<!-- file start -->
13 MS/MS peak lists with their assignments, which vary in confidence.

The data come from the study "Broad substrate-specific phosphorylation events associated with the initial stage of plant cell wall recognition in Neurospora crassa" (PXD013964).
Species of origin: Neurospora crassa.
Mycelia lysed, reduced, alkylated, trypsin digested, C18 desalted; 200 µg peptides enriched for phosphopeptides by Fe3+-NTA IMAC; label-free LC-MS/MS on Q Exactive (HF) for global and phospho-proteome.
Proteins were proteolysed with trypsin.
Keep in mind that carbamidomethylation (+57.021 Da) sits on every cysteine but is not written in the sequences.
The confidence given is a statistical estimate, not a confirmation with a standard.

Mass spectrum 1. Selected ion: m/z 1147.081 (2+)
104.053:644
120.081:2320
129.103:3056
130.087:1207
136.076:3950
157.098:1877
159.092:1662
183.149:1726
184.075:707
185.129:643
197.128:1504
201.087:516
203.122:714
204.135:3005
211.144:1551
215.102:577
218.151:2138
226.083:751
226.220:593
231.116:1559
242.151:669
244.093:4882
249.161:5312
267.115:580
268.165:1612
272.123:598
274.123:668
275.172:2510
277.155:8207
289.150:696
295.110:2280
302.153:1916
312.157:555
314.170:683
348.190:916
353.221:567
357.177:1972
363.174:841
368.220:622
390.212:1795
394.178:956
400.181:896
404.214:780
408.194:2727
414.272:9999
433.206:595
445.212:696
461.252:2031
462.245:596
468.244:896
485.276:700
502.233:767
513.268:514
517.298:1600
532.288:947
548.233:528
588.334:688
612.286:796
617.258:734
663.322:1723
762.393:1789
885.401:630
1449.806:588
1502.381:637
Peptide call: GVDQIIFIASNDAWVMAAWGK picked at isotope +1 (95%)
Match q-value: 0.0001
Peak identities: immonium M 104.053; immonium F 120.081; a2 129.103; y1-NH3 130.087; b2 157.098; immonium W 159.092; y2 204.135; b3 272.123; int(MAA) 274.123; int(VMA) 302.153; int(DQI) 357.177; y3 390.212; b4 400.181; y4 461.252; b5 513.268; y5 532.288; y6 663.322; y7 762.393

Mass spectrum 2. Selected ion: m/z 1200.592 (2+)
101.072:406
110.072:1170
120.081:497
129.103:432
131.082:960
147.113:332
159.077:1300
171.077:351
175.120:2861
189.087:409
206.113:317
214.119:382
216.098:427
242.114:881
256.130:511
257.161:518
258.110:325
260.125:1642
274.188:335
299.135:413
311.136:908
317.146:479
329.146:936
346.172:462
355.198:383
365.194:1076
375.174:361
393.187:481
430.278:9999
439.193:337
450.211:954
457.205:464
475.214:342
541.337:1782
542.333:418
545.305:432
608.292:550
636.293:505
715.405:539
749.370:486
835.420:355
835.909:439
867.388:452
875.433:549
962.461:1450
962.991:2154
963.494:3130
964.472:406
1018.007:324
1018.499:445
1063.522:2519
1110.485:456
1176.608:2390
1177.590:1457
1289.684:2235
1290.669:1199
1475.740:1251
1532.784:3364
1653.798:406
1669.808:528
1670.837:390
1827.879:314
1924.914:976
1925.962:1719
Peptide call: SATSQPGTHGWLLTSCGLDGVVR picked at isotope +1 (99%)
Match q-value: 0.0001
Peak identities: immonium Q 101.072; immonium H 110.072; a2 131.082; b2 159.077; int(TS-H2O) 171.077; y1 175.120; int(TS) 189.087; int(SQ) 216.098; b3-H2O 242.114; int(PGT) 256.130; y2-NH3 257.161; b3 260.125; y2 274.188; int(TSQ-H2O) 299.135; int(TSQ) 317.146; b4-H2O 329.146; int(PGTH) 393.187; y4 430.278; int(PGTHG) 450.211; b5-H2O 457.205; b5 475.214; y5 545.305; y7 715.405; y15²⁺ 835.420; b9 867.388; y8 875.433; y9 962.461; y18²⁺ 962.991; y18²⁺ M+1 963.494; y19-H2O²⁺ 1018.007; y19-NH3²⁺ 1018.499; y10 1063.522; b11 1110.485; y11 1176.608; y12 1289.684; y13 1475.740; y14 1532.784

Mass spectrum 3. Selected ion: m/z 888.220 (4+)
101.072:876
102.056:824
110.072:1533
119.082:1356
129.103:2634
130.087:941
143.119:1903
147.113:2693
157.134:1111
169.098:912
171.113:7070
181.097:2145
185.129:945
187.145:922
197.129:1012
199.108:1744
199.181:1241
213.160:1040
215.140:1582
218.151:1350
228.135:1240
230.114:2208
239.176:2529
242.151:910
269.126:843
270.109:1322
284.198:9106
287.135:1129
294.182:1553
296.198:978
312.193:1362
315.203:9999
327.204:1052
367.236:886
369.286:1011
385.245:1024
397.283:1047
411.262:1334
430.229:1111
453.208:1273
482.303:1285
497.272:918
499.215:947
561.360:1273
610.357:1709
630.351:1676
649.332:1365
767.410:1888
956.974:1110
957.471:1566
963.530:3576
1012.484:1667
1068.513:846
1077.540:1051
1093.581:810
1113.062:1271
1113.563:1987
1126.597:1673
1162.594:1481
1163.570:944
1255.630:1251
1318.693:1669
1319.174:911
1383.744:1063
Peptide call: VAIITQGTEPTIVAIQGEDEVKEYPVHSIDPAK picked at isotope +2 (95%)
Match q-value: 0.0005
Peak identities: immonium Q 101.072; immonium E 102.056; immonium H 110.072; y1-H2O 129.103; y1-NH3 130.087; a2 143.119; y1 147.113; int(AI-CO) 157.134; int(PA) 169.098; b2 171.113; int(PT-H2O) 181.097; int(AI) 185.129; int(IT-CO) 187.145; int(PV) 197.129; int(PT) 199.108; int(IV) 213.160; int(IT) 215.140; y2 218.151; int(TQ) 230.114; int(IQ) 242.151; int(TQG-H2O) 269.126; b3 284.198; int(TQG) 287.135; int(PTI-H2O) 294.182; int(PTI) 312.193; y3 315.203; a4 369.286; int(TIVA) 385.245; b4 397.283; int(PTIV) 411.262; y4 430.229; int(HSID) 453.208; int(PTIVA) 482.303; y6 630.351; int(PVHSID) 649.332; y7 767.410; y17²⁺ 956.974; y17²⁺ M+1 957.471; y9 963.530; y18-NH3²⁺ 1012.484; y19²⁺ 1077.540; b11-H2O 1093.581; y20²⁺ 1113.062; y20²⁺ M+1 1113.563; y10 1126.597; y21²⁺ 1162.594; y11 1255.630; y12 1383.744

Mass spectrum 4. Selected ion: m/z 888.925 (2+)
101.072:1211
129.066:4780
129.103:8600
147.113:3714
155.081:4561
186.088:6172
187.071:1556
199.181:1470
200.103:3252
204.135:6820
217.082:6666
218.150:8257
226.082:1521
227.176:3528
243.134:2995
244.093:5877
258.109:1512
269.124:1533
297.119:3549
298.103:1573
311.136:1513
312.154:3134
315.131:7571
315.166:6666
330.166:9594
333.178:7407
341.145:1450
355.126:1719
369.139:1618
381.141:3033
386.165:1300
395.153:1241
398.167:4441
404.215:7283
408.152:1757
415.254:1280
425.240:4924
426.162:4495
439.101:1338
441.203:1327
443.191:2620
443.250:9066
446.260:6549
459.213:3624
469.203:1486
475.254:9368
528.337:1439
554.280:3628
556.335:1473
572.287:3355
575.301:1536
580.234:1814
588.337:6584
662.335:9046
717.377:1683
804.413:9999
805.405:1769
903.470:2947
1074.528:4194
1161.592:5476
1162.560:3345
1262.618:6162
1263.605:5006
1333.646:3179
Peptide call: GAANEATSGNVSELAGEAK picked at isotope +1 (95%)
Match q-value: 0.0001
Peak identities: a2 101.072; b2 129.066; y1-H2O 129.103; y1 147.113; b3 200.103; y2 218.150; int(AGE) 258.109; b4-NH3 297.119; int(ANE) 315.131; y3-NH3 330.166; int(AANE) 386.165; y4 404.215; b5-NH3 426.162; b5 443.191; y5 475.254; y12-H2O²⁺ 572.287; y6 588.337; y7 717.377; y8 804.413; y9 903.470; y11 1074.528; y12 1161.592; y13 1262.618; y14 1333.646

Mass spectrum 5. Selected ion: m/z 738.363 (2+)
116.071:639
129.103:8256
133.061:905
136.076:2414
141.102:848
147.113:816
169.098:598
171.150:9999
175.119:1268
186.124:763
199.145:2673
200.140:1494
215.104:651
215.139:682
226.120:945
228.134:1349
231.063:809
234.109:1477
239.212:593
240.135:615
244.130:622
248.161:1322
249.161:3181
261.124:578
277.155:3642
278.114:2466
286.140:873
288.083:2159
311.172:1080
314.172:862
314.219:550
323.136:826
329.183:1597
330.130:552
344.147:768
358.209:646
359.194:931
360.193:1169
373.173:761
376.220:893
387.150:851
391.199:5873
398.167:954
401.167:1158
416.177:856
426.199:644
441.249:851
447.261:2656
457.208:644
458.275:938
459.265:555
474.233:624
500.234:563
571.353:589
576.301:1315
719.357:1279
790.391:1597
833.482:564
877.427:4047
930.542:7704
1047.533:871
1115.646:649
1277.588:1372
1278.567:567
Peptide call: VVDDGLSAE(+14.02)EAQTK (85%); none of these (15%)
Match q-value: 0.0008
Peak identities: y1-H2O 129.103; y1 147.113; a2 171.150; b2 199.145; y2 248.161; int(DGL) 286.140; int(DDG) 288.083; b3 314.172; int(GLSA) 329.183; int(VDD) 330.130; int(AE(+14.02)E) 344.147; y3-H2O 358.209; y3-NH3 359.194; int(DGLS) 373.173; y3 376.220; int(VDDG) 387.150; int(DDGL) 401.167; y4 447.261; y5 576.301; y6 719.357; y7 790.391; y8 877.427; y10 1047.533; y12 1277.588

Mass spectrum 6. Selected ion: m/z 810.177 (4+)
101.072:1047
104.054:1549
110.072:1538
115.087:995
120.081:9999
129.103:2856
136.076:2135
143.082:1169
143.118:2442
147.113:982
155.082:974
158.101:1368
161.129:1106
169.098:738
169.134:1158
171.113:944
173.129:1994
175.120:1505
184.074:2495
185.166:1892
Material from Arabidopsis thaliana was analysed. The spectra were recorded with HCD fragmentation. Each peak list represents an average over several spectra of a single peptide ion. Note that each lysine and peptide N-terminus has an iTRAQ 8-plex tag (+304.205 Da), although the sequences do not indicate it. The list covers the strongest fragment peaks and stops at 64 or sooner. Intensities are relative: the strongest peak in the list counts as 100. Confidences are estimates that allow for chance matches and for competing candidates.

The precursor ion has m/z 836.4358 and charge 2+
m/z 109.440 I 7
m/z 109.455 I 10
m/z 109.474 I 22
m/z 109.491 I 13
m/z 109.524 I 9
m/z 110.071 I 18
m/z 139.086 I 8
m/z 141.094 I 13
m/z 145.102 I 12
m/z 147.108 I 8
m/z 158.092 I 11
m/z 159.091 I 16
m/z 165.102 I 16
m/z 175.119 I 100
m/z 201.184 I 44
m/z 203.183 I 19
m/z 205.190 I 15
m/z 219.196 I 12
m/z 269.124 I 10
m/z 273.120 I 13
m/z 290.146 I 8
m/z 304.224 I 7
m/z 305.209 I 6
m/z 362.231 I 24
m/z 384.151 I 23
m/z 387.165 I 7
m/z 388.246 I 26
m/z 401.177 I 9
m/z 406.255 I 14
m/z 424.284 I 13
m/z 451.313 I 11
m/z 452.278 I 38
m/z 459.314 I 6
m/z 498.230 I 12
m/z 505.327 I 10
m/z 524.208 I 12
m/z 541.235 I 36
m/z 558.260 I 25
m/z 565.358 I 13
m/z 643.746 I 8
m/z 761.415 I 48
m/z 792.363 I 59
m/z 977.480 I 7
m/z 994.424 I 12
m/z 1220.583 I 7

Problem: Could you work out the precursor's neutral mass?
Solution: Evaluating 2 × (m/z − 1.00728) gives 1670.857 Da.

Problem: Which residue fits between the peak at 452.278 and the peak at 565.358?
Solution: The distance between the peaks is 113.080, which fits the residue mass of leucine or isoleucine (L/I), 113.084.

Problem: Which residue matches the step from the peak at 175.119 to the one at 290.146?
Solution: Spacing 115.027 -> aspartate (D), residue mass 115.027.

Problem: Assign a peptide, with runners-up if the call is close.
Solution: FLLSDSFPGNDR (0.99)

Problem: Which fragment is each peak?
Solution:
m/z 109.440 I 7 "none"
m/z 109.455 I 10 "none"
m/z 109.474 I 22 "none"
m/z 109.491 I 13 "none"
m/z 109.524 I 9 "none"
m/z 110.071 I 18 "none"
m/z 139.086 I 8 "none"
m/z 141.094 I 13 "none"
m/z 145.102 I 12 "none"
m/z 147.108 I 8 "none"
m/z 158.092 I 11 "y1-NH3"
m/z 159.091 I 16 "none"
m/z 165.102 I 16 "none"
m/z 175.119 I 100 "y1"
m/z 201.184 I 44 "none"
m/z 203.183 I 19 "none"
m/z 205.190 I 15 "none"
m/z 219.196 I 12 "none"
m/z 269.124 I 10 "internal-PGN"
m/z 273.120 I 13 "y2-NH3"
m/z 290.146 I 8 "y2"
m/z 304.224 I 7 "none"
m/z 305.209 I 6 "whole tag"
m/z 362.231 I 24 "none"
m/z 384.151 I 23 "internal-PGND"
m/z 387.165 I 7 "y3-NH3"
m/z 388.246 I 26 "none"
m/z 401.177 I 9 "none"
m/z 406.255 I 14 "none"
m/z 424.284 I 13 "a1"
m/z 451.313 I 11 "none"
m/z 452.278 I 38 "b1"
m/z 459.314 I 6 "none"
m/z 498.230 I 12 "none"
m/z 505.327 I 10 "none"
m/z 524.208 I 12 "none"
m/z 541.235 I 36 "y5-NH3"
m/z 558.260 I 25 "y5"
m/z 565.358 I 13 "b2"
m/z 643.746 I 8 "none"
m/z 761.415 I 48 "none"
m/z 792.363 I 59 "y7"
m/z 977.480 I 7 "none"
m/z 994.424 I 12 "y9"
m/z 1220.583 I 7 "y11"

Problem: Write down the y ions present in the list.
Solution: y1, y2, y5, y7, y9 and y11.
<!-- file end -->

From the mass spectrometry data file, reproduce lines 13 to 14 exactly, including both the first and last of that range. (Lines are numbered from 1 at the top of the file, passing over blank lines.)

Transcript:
136.076:3950
157.098:1877